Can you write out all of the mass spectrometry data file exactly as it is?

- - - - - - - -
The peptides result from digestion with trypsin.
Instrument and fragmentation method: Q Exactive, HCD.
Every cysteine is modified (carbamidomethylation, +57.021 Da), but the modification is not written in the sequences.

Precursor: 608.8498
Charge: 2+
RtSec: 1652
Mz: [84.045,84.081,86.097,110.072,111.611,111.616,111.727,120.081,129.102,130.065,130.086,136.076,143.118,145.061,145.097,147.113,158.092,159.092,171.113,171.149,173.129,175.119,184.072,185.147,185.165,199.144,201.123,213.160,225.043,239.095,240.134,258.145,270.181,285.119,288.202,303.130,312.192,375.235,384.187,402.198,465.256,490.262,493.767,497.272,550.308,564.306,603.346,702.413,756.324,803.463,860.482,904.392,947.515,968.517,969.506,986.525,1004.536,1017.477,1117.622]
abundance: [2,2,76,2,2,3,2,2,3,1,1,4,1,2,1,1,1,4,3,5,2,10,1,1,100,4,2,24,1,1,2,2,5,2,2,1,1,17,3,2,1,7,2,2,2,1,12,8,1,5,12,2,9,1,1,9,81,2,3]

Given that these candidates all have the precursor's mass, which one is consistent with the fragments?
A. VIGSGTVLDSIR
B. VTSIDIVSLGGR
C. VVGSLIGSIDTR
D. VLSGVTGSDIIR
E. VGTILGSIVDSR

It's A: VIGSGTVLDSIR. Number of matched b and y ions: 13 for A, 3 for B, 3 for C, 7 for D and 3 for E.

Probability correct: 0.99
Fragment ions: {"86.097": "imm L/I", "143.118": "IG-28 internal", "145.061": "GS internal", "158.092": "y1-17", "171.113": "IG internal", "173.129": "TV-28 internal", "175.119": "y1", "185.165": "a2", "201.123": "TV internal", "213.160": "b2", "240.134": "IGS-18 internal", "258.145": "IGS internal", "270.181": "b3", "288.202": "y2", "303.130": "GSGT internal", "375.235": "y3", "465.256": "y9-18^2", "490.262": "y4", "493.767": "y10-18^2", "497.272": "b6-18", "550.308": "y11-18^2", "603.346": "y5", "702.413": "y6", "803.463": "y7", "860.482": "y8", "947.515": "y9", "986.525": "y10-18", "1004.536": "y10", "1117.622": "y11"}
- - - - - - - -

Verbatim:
The peptides result from digestion with trypsin.
Instrument and fragmentation method: Q Exactive, HCD.
Every cysteine is modified (carbamidomethylation, +57.021 Da), but the modification is not written in the sequences.

Precursor: 608.8498
Charge: 2+
RtSec: 1652
Mz: [84.045,84.081,86.097,110.072,111.611,111.616,111.727,120.081,129.102,130.065,130.086,136.076,143.118,145.061,145.097,147.113,158.092,159.092,171.113,171.149,173.129,175.119,184.072,185.147,185.165,199.144,201.123,213.160,225.043,239.095,240.134,258.145,270.181,285.119,288.202,303.130,312.192,375.235,384.187,402.198,465.256,490.262,493.767,497.272,550.308,564.306,603.346,702.413,756.324,803.463,860.482,904.392,947.515,968.517,969.506,986.525,1004.536,1017.477,1117.622]
abundance: [2,2,76,2,2,3,2,2,3,1,1,4,1,2,1,1,1,4,3,5,2,10,1,1,100,4,2,24,1,1,2,2,5,2,2,1,1,17,3,2,1,7,2,2,2,1,12,8,1,5,12,2,9,1,1,9,81,2,3]

Given that these candidates all have the precursor's mass, which one is consistent with the fragments?
A. VIGSGTVLDSIR
B. VTSIDIVSLGGR
C. VVGSLIGSIDTR
D. VLSGVTGSDIIR
E. VGTILGSIVDSR

It's A: VIGSGTVLDSIR. Number of matched b and y ions: 13 for A, 3 for B, 3 for C, 7 for D and 3 for E.

Probability correct: 0.99
Fragment ions: {"86.097": "imm L/I", "143.118": "IG-28 internal", "145.061": "GS internal", "158.092": "y1-17", "171.113": "IG internal", "173.129": "TV-28 internal", "175.119": "y1", "185.165": "a2", "201.123": "TV internal", "213.160": "b2", "240.134": "IGS-18 internal", "258.145": "IGS internal", "270.181": "b3", "288.202": "y2", "303.130": "GSGT internal", "375.235": "y3", "465.256": "y9-18^2", "490.262": "y4", "493.767": "y10-18^2", "497.272": "b6-18", "550.308": "y11-18^2", "603.346": "y5", "702.413": "y6", "803.463": "y7", "860.482": "y8", "947.515": "y9", "986.525": "y10-18", "1004.536": "y10", "1117.622": "y11"}